Baird launches China investment team

Chicago-based Baird has had a China team since 2003 to assist its US portfolio companies, but the firm has now added has seven professionals who will invest in small, high-growth Chinese companies.

Baird Private Equity has launched an investment team of seven in China, as the US middle market firm prepares to make its first direct investments in Chinese companies.

The firm has been active in China since 2003, when it established a team of 20 operating professionals there to help its US and European portfolio companies with sourcing, manufacturing and distributing in Asia. The new investment team will work alongside the operating team out of Baird’s offices in Beijing, Shanghai and Hong Kong.

Baird director Paul Carbone told PEO that after years of working on the ground in China, the firm understands the market and has the local network to take advantage of growth opportunities in Chinese companies.

“There is clearly an interesting growth market that we think has meaningful secular trends to it in the Asian marketplace,” Carbone said. “We think it’s an interesting time to take advantage of that growth, especially when other markets around the world certainly do not have that sort of growth associated with them.”

The new investment team will be led by partners Hock Goh, Huaming Gu and Brett Tucker, as well as investment committee chairman Bruce Allen. Goh has been a Baird operating partner in China since 2004; Gu was previously a senior vice president at EQT Partners Asia and Tucker was most recently a principal at Baird. Allen was previously chief executive officer of Hong Kong private equity firm AIF Capital.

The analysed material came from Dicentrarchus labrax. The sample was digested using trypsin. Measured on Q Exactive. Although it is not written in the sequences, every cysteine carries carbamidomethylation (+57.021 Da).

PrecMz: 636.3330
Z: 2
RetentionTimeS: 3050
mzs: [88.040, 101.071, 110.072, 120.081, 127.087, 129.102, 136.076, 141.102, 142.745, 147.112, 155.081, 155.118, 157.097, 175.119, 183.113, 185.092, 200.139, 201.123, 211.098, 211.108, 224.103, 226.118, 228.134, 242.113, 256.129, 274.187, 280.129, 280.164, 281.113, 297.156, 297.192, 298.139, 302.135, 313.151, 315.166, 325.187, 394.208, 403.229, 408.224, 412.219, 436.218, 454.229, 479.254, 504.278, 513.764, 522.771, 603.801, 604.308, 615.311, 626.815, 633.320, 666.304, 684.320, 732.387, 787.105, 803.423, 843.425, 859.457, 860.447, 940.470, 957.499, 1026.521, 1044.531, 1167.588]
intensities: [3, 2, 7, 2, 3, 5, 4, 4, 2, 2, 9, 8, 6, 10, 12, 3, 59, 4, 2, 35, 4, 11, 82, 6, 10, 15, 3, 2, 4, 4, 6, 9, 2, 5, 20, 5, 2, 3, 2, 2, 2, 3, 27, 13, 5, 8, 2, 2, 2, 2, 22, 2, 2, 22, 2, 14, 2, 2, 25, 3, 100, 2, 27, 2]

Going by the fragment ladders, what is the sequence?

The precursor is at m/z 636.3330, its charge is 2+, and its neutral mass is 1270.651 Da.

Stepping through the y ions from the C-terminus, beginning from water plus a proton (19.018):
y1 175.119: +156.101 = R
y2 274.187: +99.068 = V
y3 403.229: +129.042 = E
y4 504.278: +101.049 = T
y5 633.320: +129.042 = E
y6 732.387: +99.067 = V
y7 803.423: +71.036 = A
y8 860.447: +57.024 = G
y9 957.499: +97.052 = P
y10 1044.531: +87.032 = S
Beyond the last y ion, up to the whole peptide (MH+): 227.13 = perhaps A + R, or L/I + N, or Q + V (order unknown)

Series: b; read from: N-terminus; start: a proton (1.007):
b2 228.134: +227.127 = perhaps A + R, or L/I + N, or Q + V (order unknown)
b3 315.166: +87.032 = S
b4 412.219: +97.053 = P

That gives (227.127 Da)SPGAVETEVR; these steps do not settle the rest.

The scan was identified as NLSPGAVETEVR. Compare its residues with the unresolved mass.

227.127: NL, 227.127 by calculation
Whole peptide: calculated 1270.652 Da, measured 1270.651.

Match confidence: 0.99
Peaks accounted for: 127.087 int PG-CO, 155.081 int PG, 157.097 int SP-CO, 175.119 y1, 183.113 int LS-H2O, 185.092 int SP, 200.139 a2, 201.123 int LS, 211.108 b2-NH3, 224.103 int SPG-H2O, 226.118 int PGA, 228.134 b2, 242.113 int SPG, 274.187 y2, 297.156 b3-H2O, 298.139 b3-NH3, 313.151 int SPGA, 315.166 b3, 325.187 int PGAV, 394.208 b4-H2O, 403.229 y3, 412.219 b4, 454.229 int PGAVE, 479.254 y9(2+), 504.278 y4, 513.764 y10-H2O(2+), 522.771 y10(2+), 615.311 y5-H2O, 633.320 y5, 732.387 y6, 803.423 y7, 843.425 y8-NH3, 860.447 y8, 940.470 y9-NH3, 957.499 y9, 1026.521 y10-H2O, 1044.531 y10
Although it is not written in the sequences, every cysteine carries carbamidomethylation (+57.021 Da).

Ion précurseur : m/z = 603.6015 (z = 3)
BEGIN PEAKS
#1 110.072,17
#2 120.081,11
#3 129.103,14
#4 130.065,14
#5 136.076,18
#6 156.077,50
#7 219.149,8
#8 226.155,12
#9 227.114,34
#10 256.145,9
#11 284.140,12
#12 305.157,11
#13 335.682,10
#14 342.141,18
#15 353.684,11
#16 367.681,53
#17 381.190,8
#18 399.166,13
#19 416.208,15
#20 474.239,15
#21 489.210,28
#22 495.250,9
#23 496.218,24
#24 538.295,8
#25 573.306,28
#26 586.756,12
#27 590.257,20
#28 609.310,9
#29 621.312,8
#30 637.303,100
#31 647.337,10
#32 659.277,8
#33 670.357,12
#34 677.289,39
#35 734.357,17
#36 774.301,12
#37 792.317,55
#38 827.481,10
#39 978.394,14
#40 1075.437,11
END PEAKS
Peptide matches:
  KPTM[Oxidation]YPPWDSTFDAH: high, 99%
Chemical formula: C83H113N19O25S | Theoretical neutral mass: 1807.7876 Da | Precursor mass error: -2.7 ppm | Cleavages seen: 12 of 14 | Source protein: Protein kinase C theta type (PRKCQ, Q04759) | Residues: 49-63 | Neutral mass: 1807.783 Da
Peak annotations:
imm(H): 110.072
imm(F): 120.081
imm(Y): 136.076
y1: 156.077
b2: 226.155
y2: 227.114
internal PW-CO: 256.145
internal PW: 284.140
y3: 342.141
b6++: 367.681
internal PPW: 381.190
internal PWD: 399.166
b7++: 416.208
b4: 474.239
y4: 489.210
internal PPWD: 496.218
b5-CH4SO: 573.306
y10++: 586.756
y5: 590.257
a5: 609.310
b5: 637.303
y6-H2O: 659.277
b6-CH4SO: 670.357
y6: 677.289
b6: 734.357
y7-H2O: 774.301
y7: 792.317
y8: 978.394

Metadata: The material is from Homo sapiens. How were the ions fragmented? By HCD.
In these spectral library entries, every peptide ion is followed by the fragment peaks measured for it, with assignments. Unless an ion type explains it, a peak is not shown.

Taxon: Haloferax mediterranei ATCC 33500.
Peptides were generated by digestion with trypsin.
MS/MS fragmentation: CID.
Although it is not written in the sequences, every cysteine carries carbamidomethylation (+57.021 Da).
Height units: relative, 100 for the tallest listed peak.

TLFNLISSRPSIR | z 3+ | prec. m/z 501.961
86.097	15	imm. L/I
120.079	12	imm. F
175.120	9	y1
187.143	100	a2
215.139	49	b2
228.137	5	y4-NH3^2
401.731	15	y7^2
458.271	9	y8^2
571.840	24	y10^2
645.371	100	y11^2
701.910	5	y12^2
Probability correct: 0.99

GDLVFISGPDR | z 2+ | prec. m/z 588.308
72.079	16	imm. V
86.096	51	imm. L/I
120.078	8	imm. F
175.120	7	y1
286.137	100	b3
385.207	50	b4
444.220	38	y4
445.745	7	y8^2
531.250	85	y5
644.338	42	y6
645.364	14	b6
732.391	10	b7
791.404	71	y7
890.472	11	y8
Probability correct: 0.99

The team will target small companies with high growth potential in the manufactured products, healthcare and business services industries, a continuation of Baird’s strategy in the US and Europe. Baird plans to invest in companies with enterprise values of between $20 million and $75 million, Carbone said, a sector of the Chinese market that Baird believes is currently underserved.

“There are meaningful numbers of smaller companies that don’t necessarily have access to the same sort of capital markets and financing opportunities that other companies operating in more mature marketplaces have,” Carbone said.

Baird raised a $37 million fund in 2004 to co-invest alongside other Baird funds in US companies with strategic operations in China. Carbone declined to comment on whether Baird would raise a dedicated fund for investments in Chinese companies, citing regulatory restrictions.

Baird also has a small dedicated investment team in India, and is “bullish” on pan-Asia opportunities in general, Carbone said.